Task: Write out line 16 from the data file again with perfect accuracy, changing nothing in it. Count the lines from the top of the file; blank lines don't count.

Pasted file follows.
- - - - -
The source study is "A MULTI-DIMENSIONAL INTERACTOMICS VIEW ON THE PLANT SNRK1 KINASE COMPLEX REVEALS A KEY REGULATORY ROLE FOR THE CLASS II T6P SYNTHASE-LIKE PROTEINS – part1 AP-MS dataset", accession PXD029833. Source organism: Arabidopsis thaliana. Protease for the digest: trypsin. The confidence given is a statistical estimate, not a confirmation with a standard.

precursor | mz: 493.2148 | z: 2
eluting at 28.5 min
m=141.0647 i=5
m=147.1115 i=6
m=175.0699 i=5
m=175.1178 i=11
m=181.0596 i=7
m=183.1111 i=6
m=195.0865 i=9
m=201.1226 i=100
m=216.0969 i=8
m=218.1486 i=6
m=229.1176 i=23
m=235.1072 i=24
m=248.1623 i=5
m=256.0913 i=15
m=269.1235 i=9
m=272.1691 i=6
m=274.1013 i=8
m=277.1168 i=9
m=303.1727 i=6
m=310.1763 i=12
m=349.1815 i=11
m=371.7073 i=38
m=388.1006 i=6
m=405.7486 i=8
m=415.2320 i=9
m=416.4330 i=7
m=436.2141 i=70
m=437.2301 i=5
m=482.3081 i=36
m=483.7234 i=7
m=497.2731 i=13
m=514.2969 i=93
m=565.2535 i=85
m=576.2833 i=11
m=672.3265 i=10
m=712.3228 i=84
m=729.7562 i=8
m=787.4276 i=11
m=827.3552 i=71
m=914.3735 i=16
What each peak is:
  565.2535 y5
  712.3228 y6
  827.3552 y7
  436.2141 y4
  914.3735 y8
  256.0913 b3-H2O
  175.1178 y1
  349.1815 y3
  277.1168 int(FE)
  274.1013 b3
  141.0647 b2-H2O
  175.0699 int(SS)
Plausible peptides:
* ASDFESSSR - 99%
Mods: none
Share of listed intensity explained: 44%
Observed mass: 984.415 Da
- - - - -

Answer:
m=248.1623 i=5